So, how is it possible that children don’t freeze? They need to be adequately dressed and supervised at all times, says Ikäheimo. “If there’s numbness, pain or pale spots on the skin, these are signs that a child is at increased risk of cold injury. They need to be taken indoors at that point,” she says.
Ikäheimo says children are often so immersed in play that they don’t notice that they’re getting seriously cold. “Children don’t monitor their feet. It’s the carers’ job.”
Protecting the extremities such as hands and feet are especially important for children, Ikäheimo adds. “Wet clothes and boots must be changed immediately. Sufficient nutrition and drinking hot fluids is also important: they all help protect from the cold.”
Children have one advantage over adults when it comes to coping with the cold: they are generally more active.
“Exercising is a great way to produce body heat that prevents children from cooling down even in lower temperatures than Helsinki’s,” Ikäheimo says.
“The beauty of a winter forest, with its reduced noise, is that it also has significant mental health benefits: it lifts spirits and makes it easier to develop strategies to cope with the cold, such as games and exercises in the snow. The key is to keep moving: exercise produces body heat,” she says.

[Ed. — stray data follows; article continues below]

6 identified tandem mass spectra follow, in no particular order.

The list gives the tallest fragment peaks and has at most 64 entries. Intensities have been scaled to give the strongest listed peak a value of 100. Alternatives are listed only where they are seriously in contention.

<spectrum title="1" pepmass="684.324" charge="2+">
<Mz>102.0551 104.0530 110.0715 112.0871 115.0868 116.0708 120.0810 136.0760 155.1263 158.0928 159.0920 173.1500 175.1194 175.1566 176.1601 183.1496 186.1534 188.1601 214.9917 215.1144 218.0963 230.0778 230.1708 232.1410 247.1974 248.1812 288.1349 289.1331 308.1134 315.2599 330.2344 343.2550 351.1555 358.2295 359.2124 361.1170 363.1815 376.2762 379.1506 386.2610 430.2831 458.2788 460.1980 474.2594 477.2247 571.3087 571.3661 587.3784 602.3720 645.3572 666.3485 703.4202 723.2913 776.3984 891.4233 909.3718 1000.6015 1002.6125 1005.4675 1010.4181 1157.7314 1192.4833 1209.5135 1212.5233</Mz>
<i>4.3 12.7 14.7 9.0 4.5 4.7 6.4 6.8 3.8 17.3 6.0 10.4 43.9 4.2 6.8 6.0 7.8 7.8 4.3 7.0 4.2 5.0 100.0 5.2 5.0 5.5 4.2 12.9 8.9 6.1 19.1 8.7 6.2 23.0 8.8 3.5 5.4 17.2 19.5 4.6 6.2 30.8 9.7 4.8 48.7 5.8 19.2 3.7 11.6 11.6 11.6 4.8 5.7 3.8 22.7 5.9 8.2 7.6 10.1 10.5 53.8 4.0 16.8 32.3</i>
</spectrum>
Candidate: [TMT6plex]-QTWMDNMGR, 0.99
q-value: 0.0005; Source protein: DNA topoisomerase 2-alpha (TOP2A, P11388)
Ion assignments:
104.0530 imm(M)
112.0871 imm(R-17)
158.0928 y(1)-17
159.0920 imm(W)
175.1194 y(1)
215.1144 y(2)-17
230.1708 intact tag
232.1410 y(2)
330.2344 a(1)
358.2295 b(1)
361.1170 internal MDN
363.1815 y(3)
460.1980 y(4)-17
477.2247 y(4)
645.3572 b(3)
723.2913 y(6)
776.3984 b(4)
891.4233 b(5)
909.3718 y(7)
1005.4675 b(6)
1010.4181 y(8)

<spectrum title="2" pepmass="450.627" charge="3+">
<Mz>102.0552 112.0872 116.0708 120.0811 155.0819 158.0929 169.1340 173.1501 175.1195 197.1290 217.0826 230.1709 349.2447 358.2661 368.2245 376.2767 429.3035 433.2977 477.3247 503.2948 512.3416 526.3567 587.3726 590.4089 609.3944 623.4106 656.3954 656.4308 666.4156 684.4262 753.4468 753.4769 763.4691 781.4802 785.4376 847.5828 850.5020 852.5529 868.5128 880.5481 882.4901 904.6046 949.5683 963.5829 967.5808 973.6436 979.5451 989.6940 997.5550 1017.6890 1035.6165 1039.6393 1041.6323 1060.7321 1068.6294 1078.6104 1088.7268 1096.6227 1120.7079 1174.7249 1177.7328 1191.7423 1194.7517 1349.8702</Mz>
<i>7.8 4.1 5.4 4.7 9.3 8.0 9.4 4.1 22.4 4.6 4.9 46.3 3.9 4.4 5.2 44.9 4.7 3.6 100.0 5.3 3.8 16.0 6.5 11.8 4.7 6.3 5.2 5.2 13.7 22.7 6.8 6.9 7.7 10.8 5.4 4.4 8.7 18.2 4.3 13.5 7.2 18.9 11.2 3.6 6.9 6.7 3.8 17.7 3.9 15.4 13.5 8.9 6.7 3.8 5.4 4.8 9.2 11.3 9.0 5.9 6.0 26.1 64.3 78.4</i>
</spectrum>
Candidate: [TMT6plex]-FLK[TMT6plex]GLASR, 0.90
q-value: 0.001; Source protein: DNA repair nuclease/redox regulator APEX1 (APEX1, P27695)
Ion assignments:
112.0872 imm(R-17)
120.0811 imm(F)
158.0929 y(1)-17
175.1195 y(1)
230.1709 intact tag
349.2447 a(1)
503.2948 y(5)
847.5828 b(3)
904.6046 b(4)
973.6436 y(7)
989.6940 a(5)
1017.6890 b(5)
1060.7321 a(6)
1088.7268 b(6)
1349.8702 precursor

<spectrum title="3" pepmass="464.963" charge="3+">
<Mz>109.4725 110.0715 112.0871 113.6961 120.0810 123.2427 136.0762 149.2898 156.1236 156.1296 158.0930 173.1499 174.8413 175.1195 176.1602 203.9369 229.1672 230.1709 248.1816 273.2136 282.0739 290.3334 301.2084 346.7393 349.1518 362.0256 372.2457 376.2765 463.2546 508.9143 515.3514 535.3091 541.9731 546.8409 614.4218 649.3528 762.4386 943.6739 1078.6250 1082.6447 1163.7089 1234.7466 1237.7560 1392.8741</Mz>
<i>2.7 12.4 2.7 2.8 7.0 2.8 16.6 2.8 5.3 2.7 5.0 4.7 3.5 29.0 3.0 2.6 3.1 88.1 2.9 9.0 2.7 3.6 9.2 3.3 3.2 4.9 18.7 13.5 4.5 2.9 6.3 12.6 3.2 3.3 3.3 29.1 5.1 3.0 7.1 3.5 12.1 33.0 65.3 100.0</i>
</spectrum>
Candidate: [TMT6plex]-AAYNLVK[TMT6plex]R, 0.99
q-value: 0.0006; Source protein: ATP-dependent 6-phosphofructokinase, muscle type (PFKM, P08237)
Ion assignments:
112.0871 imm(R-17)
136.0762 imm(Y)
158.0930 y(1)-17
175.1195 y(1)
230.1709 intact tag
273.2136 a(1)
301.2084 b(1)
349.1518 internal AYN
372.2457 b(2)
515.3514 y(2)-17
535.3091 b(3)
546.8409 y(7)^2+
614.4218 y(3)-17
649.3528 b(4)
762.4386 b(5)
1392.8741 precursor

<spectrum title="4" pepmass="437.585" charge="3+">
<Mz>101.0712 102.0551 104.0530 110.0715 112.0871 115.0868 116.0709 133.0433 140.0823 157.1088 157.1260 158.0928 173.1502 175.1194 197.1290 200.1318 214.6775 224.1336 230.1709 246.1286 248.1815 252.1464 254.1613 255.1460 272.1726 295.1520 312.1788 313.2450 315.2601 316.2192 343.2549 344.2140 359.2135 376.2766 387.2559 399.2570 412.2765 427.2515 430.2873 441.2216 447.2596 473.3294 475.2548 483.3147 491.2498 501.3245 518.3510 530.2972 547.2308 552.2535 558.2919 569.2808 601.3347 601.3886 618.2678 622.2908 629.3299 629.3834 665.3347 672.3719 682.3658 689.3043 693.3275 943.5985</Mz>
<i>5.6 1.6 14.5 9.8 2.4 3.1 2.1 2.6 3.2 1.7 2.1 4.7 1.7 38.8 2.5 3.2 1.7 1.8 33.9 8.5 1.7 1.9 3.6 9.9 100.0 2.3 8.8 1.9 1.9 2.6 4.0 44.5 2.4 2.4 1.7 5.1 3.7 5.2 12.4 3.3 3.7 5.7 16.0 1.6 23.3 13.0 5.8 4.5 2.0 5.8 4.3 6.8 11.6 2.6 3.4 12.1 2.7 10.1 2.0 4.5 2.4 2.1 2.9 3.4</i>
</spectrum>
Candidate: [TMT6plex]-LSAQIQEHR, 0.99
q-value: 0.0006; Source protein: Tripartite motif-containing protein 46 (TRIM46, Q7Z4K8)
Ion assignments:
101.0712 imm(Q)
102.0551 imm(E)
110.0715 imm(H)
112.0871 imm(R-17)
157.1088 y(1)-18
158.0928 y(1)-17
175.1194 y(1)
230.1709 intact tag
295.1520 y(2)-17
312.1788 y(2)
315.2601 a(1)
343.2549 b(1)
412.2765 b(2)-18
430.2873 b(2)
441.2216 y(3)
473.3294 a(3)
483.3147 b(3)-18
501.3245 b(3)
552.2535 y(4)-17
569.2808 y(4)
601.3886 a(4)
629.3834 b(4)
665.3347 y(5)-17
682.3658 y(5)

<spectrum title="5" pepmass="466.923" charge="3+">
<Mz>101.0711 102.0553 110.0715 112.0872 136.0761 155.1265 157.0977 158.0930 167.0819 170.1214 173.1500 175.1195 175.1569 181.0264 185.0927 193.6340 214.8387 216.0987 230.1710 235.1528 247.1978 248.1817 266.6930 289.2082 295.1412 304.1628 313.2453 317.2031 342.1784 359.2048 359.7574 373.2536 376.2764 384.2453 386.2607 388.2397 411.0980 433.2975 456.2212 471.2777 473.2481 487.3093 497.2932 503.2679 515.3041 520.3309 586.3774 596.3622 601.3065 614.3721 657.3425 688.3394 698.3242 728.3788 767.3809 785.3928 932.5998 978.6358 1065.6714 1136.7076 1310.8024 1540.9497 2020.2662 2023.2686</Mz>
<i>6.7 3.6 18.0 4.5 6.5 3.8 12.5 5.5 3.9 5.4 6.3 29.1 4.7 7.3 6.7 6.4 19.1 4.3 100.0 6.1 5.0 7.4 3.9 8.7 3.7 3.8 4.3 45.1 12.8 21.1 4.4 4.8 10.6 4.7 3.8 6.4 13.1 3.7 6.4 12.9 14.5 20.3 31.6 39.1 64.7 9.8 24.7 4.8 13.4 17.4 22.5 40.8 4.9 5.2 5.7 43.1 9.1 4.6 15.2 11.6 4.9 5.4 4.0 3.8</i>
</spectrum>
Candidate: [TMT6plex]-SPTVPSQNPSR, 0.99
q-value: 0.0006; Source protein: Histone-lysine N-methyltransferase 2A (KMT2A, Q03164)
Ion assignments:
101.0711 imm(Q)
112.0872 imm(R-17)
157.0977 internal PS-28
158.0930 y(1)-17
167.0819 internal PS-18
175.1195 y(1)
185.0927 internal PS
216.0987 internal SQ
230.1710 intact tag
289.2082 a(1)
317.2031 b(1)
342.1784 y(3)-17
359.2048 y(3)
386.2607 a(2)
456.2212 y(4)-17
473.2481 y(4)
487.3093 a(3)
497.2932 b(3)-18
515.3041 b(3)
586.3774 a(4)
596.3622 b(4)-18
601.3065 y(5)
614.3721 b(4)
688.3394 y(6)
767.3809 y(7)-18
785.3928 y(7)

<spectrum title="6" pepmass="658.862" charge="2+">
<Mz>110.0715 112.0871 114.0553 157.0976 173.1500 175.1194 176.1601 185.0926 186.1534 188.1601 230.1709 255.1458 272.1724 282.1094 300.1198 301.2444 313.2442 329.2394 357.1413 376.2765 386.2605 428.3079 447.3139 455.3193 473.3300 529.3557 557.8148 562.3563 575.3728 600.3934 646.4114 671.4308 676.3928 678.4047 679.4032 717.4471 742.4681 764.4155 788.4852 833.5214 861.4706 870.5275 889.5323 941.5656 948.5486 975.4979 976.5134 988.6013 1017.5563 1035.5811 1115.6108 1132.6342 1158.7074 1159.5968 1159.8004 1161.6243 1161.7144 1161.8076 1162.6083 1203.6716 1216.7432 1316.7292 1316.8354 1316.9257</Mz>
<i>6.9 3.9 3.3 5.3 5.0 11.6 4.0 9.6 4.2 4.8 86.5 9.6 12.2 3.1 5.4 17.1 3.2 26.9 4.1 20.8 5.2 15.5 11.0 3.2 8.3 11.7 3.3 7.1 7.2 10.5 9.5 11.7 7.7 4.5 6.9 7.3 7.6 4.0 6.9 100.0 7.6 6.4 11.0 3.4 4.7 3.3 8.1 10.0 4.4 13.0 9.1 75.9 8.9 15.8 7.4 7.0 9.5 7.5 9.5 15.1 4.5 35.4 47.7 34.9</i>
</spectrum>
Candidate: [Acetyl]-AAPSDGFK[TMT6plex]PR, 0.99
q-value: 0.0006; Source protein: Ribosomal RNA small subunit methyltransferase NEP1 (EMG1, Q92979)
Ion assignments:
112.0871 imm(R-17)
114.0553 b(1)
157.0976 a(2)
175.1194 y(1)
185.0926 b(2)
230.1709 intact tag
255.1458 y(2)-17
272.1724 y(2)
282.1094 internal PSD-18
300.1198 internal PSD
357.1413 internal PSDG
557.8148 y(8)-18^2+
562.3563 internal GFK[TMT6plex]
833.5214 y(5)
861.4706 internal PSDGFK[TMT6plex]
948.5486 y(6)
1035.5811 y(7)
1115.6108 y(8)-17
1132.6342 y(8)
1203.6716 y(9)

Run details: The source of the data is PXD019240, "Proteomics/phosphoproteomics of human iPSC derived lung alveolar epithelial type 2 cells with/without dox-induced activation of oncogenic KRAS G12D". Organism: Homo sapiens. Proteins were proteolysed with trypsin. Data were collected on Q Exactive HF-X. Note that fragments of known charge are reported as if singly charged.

Understanding risks in a cold environment is essential, says Mike Tipton, professor of human and applied physiology at the University of Portsmouth in the UK.
“There are more cold injuries in places like Italy where people are not used to winter weather than in Finland. Children in Scandinavian countries learn how to behave in the cold at a very young age and if they wear the right clothes, they have no problem maintaining the temperatures to remain safe and well.”
There hasn’t been any scientific research into how children react to cold weather but we know that adults’ bodies adapt well after repeated exposure. “If you go cold-water swimming or ice-swimming on a regular basis, your body will acclimatize,” says Ikäheimo. “It becomes less stressed and you won’t feel that cold.”
Pushing our bodies to get used to the cold also helps us maintain our ability to regulate body temperature.
“As a species we’ve become what I call thermostatic: we control our temperature everywhere: in the car, at home, at work. Just like with any other system in our bodies, if you don’t use it, you lose it,” says Tipton.
Children’s behaviour is another key to understanding how they can thrive in the cold.
Being part of a group like the Samoojat makes a big difference, says Tipton.
“These children don’t just go into a cold environment: they’re with friends, having fun on an adventure in a beautiful place. In other words they’re being entertained and that makes them remarkably resilient to cold,” he says.